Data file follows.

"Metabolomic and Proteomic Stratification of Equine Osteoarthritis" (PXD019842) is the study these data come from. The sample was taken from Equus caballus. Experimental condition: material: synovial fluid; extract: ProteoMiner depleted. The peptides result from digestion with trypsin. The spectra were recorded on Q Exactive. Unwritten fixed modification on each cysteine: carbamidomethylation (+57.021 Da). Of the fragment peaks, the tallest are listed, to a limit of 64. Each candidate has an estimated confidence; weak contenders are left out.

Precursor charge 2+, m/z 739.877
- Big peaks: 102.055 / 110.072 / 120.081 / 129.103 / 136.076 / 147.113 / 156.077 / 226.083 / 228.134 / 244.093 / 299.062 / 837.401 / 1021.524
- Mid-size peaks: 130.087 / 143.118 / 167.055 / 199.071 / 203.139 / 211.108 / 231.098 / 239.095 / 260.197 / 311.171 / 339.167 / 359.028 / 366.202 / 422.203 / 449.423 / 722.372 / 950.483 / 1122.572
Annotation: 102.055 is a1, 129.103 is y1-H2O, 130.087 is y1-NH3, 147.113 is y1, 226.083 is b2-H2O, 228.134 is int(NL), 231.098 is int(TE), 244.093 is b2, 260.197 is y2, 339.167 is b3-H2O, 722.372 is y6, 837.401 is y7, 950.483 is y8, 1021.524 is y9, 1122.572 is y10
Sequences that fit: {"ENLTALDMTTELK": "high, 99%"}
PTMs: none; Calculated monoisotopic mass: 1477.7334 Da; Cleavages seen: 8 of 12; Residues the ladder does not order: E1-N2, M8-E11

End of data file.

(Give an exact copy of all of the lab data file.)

"Metabolomic and Proteomic Stratification of Equine Osteoarthritis" (PXD019842) is the study these data come from. The sample was taken from Equus caballus. Experimental condition: material: synovial fluid; extract: ProteoMiner depleted. The peptides result from digestion with trypsin. The spectra were recorded on Q Exactive. Unwritten fixed modification on each cysteine: carbamidomethylation (+57.021 Da). Of the fragment peaks, the tallest are listed, to a limit of 64. Each candidate has an estimated confidence; weak contenders are left out.

Precursor charge 2+, m/z 739.877
- Big peaks: 102.055 / 110.072 / 120.081 / 129.103 / 136.076 / 147.113 / 156.077 / 226.083 / 228.134 / 244.093 / 299.062 / 837.401 / 1021.524
- Mid-size peaks: 130.087 / 143.118 / 167.055 / 199.071 / 203.139 / 211.108 / 231.098 / 239.095 / 260.197 / 311.171 / 339.167 / 359.028 / 366.202 / 422.203 / 449.423 / 722.372 / 950.483 / 1122.572
Annotation: 102.055 is a1, 129.103 is y1-H2O, 130.087 is y1-NH3, 147.113 is y1, 226.083 is b2-H2O, 228.134 is int(NL), 231.098 is int(TE), 244.093 is b2, 260.197 is y2, 339.167 is b3-H2O, 722.372 is y6, 837.401 is y7, 950.483 is y8, 1021.524 is y9, 1122.572 is y10
Sequences that fit: {"ENLTALDMTTELK": "high, 99%"}
PTMs: none; Calculated monoisotopic mass: 1477.7334 Da; Cleavages seen: 8 of 12; Residues the ladder does not order: E1-N2, M8-E11